15 Home Remedies for Fear of Flying (Aviophobia)
Phobias are fears that are diagnosed by a psychologist or psychiatrist once the fear has appeared. The one most people know includes arachnophobia, the fear of spiders; acrophobia, the fear of heights; and agoraphobia which is the fear of crowds. Another common fear among individuals is the fear of flying or aviophobia. This article will focus on the symptoms, the possible causes, and the cures for overcoming this affliction.
Aviophobia when it affects a person will show in the person as if they are having an anxiety attack or have become powerless over their surroundings. Some of the symptoms include but are not limited to the following:
- Nausea, vomiting, and motion sickness
- Dizziness or a feeling of ‘falling’
- Muscle tension
- Heavy breathing
- Increased heart rate or palpitations
- Shaking or trembling
These symptoms often mimic a panic attack; your heart starts beating faster, you may feel dizzy or as if you may pass out. You’ll start sweating uncontrollably and may start trembling. In extreme cases you’ll not over feel sick you’ll vomit; those little bags on the airplane do serve a purpose. What causes a person to become so afraid of flying so that they may encounter these symptoms?
The easy explanation of why a person may be afraid of flying may be that they have had a bad experience on a plane that had a rough take-off or landing or flew through a storm with heavy turbulence. Other fears may play into aviophobia such as claustrophobia, (fear of small places), maybe they can’t swim, and the flight is over water, fear of crashing, or a simple fear of not knowing how planes work; the seat cushion may become a floatation device, but the plane is not going to become a boat. Once diagnosed there are several treatments and cures for aviophobia.
Home Remedies for Aviophobia
Cognitive Behavioral Therapy
Cognitive behavioral therapy (CBT) focuses on changing how a person thinks about a person, thing, or event. In this case, the fear of flying may be approached by simply providing statistics on the safety of flying, visiting an airport, or accompanying the sufferer on a flight.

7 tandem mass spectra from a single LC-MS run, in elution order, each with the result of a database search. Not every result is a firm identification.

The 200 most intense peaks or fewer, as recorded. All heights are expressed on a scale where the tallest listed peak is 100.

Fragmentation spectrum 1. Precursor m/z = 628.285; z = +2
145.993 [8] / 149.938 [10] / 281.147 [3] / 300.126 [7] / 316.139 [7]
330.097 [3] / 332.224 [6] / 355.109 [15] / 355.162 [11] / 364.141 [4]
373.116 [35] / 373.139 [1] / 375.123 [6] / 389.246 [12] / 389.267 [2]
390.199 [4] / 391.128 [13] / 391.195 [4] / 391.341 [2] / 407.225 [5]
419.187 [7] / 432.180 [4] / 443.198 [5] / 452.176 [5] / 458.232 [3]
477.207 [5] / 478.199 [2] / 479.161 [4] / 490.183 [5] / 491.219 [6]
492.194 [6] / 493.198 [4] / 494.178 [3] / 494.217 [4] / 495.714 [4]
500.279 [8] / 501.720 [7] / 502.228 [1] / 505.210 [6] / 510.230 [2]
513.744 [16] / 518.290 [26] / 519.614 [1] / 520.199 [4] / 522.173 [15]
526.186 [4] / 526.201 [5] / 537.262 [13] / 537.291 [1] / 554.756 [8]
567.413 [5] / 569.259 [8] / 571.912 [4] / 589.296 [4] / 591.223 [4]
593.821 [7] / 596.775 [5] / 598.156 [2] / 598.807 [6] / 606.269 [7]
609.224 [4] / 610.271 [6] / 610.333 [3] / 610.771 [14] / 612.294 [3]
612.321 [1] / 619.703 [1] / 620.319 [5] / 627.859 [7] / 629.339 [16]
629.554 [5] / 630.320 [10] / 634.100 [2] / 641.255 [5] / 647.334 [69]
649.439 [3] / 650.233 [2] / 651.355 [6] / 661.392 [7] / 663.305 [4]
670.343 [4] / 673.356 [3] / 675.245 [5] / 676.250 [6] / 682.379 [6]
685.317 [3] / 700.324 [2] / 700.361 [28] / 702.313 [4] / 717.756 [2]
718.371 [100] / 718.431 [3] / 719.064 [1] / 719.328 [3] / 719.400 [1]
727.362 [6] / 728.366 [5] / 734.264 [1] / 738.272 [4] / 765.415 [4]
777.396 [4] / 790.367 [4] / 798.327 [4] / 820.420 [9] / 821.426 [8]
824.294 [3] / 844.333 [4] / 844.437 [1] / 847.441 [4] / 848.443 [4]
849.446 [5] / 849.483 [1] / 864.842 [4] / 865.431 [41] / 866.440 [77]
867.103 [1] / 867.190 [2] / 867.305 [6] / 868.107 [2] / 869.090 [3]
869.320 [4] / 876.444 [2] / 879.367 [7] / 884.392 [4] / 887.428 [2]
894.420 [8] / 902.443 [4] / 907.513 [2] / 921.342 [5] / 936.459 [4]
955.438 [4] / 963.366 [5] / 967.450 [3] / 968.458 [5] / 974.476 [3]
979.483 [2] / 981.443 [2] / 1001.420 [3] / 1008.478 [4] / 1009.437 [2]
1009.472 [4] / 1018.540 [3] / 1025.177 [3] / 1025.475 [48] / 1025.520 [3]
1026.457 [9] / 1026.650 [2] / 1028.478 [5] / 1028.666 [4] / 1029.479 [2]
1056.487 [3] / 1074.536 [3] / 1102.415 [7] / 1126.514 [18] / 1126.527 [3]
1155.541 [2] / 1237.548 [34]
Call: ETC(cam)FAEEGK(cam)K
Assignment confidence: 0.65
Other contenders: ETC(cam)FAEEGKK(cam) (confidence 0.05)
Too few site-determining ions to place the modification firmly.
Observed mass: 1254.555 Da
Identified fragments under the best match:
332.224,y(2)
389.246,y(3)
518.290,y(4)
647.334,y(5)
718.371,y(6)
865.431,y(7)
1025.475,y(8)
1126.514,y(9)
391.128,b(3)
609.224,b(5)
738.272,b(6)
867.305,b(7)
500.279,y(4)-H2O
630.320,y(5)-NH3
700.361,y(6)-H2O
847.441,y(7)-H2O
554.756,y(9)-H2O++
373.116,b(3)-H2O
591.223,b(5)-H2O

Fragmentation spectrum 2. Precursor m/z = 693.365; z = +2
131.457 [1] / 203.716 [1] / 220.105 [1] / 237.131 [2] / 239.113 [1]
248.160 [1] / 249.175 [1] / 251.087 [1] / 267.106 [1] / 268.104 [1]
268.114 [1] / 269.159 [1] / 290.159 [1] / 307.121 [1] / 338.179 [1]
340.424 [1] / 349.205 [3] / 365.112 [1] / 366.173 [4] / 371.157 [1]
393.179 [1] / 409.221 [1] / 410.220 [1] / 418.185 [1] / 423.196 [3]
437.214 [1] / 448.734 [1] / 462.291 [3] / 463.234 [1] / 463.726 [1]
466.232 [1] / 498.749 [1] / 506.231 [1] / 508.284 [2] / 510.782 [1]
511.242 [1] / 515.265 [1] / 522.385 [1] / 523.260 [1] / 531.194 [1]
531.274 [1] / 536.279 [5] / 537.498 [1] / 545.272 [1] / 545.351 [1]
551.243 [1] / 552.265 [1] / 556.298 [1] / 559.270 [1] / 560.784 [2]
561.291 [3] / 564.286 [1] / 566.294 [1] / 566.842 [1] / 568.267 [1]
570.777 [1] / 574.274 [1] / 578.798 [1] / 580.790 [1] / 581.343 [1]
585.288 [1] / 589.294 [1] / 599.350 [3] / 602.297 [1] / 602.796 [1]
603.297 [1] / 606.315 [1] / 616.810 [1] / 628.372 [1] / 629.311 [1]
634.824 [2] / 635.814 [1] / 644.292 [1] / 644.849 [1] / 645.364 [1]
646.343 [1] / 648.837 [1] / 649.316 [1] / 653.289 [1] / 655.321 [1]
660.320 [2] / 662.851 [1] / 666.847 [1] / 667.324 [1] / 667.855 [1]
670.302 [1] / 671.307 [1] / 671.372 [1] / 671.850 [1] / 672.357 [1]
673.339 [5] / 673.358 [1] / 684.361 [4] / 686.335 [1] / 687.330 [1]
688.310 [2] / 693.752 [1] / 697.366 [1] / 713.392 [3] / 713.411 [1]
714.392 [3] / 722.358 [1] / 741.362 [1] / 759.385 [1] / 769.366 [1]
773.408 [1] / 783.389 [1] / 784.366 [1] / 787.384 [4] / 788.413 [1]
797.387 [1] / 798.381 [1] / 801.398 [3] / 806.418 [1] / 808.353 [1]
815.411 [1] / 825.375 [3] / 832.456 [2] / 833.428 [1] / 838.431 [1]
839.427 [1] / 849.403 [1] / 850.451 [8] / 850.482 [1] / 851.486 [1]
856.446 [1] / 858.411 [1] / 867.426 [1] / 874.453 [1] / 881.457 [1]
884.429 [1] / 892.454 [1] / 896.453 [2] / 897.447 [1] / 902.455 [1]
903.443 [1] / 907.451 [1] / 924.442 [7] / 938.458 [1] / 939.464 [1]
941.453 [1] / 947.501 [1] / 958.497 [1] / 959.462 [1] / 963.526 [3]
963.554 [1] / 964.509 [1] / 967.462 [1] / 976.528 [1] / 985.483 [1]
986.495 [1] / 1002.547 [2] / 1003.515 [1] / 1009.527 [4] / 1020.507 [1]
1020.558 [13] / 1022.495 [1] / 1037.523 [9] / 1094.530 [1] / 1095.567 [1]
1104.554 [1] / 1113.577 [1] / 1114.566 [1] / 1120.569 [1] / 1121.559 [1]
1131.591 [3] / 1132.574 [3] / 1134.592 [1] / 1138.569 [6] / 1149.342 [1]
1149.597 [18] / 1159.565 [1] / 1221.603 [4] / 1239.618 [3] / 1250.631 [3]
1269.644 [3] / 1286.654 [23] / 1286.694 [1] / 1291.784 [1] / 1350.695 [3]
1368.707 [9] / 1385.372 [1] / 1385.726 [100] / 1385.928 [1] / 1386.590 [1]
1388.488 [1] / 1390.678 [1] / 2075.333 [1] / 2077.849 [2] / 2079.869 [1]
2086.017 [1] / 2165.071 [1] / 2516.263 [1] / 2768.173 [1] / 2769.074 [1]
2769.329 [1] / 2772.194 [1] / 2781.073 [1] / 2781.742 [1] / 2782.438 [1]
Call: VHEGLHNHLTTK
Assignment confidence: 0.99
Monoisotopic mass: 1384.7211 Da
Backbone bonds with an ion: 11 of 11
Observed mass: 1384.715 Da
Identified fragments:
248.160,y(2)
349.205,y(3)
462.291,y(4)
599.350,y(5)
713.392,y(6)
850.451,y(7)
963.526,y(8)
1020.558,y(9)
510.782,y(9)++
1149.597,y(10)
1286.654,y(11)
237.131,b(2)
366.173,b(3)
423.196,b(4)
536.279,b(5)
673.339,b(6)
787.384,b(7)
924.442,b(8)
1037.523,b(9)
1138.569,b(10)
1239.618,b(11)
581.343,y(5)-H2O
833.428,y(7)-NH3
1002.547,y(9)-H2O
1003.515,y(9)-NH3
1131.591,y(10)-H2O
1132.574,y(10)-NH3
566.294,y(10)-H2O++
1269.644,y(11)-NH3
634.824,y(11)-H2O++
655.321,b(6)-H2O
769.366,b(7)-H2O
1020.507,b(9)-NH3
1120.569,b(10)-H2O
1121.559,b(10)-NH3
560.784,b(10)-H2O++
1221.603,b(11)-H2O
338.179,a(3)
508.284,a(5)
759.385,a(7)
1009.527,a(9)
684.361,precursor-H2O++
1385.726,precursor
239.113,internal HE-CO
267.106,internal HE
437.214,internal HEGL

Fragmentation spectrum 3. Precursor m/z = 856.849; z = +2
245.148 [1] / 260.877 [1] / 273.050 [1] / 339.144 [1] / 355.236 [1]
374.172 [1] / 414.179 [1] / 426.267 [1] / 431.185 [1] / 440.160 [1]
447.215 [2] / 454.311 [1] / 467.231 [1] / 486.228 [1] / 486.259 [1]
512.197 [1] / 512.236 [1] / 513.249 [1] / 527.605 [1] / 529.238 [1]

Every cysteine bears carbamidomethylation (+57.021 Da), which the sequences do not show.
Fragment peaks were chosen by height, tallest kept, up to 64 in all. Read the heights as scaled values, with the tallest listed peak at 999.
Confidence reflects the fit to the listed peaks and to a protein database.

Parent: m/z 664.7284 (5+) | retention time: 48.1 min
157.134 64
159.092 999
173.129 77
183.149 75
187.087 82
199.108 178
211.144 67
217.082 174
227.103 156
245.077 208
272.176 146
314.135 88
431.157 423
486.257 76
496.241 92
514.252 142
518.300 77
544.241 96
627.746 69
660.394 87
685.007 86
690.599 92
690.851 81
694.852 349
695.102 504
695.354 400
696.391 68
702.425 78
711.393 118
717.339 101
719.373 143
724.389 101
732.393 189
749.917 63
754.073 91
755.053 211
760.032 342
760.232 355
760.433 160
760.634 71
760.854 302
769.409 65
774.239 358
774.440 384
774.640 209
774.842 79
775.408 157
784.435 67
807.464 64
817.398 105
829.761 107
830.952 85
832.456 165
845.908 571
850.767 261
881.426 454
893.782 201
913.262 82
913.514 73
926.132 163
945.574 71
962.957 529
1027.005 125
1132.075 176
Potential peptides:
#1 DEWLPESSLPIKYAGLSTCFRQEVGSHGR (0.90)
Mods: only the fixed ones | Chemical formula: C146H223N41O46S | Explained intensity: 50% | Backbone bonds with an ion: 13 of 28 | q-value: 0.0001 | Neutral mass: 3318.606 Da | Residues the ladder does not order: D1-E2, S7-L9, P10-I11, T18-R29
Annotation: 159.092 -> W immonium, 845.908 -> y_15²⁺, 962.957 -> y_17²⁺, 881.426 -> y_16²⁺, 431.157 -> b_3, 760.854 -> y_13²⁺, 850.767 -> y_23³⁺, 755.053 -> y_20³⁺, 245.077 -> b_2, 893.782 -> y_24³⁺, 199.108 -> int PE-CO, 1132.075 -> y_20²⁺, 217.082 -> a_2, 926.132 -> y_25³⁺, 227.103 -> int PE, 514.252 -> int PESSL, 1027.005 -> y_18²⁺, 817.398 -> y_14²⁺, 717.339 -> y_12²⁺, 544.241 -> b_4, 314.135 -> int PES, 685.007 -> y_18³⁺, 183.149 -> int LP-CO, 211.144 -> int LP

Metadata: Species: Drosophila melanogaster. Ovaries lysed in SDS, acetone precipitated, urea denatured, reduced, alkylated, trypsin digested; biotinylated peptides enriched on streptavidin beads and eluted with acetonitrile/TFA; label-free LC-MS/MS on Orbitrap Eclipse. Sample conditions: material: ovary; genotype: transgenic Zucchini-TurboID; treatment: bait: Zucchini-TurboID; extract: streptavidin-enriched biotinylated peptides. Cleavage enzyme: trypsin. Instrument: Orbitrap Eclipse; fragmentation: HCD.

With CBT, a counselor or a friend may have the person visualize a perfect flight from check-in to landing. By doing so they can adjust as the flight is in the process to go back to their visualization as a safety net if the flight doesn’t go their way.
Motion Sickness Medication
To help combat the physical symptoms some motion sickness medication and its side effect of sleepiness may help the individual on longer flights.
The individual may suffer from anxiety and flying is just one of their fears. A prescribed medication may assist them. Ask your doctor if you think anti-anxiety medication might be right for you. If you only feel anxious when flying, then you will not likely have to take medication every day, just when you need it.
Deep breathing along with focused breathing during both take-off and landing which can also be used during any turbulence may be useful. Download a guided meditation mp3 to listen to before going on the plane to relax.
Packing a good read, perhaps a favorite or comforting book will help you face the long flight by distracting your mind.
Listen to Music
Sometimes the noise of the flight from crying babies to snoring can raise the anxiety in individuals. Having a playlist created that is relaxing or just to simply drown out the noise by simply inserting earbuds can be effective.
Watch a Movie or TV
I recommend bringing your own portable DVD player to not add to the cost of your flight by purchasing an in-flight movie. Also, sometimes there are so many announcements that you may not finish a movie in flight missing the ending which adds to your frustration.
Longer flights will have a TV unit in front of you, watch a game, watch your favorite show; keep in mind there may be a cost, but the relief may be worth it.
Some airports have “grounded” planes that don’t fly, are under repair, or are there to provide a space to practice exposure therapy. In this practice a counselor or a friend will bring the patient aboard the plane, again it can’t fly, and will sit with them and discuss their fears about flying and work with them on if the fear is rational, or ill rational, again using cognitive behavioral techniques.
Lavender has been shown to be a relaxing agent. Essential oils are used for a variety of purposes; once the scent is selected it can be used. Vials of oil may not be allowed on, but other options may exist.
Ask about a Protocol
Pre-flight ask if you can meet the Captain and Copilot to alert them to your fear. They may have a protocol they can share with the in-flight staff to assist you.
Avoid coffee or other caffeinated beverages. These may increase your anxiety and make it difficult to focus on your relaxation techniques.
Skip the apple fritter and eat a salad. Sugar can amp up your system leading to an increase in anxiety.
Give yourself enough time to get to the airport, go through security, get to your terminal, and then see if you can meet the flight staff.
Don’t drink alcohol. The temptation to do so will be high but overindulgence won’t help calm a person who has anxiety it will only amplify it.
Book the Perfect Seat
Sit in the front of the plane where you know you’ll be the first one off and potentially will have less turbulence.
If you know you’ll get sick, book a seat near the bathroom so that if you need to pace you can go into the bathroom and no one will be the wiser.
Which of these home remedies will you try the next time you book a flight? Comment below!
- Duelli, Homeopathic Remedies For Travel, http://www.alive.com/health/homeopathic-remedies-for-travel/, 2009.